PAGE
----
Matthew Sutton

19 September 2013 — Environmental challenges are substantial but not insurmountable.

That’s the message from AECOM’s global environment chief executive Matthew Sutton, in Australia this week as a keynote speaker at CleanUp 2013 – the 5th International Contaminated Site Remediation Conference in Melbourne.

Mr Sutton oversees the global management, strategy and business operations of Fortune 500 company AECOM’s environmental management business, leading more than 4500 environmental professionals working on projects in more than 100 countries.

He said there was great potential to address the world’s environmental challenges by applying the collective muscle of cross-border talent and global technical expertise.

“There is so much knowledge and skill around the world, and we are so connected as a global community, that there is enormous potential in working together to improve and sustain our environment, despite the energy and development challenges that are all around us,” he said.

“The world’s greatest challenge is to understand and expertly manage carbon, energy and development while preserving and sustaining the environment for healthy living and resilient communities.

“We need to deal with the environmental degradation already with us, and restore the environmental value we’ve lost, to ensure the communities of tomorrow get the most from their built, natural and social environments.”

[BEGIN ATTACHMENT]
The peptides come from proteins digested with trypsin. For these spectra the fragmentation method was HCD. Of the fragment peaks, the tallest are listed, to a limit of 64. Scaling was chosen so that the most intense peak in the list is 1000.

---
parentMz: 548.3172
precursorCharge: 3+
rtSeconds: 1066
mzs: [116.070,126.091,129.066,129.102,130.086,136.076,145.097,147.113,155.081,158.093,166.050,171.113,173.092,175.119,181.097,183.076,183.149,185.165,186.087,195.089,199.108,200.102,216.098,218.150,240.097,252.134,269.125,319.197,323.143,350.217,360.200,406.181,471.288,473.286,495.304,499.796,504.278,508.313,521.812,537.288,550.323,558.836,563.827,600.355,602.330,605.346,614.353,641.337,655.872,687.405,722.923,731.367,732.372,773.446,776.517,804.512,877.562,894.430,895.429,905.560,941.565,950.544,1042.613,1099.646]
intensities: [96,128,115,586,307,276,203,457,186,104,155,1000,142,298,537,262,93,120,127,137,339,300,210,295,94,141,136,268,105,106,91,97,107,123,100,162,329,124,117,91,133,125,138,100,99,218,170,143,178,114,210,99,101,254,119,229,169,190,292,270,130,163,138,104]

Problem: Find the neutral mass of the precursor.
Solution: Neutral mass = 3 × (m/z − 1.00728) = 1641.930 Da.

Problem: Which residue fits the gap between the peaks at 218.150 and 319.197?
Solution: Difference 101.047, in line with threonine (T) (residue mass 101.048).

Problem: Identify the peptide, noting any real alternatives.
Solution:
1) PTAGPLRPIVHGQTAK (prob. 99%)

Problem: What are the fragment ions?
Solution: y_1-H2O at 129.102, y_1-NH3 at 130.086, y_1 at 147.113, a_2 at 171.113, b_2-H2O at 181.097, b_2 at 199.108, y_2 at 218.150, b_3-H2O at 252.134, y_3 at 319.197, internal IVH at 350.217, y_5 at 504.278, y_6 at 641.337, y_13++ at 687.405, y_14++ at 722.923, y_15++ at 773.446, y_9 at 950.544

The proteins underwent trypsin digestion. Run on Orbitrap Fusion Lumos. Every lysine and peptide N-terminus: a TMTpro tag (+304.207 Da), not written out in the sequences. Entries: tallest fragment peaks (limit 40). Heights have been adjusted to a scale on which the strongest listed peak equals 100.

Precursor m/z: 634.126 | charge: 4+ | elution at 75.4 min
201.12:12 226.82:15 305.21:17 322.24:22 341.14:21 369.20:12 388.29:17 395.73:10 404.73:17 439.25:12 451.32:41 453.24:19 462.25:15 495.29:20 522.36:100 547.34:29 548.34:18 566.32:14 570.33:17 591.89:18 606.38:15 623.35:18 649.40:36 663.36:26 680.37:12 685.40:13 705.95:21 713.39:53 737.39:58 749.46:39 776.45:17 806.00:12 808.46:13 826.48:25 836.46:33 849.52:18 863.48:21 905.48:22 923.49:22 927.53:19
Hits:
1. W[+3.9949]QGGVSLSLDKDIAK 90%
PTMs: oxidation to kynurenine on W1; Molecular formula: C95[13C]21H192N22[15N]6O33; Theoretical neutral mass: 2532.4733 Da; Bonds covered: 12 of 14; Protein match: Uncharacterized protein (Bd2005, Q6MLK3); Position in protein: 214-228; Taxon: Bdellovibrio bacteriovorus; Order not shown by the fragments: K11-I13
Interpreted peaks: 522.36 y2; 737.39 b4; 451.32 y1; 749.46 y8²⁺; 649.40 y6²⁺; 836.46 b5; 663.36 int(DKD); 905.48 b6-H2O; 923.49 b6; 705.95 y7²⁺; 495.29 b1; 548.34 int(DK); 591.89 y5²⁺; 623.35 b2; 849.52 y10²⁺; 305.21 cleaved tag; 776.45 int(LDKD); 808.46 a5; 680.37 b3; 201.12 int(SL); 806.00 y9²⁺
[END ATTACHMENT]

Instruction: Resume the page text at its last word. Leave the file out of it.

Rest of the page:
Mr Sutton said AECOM’s technical practice networks – a virtual global community that shared best practices in key technical disciplines – was just one way the organisation used its forces to solve environmental challenges.”

Mr Sutton’s presentation at CleanUp 2013 on “emerging contaminants” brought together current thinking on the most effective strategies for site clean-up, restoration and reuse, with insight on how to deal with emerging or evolving contaminants that will have major impacts on site remedies and financial reserves.

AECOM’s Australia New Zealand managing director – environment Frank Mohen said “climate change, water security, Australia’s unique biodiversity, urbanisation and coastal management” were some of Australia’s biggest environmental challenges.

“As the world’s driest habitable continent, Australia is particularly vulnerable,” he said.

“Our natural resource reserves and our dependence on, and export of, fossil fuels adds to the complexity of mitigating and addressing the effects of global warming in an Australian context.

“The challenge is managing development in such a way that such development is providing maximum benefits while minimising impact on climate change and biodiversity.”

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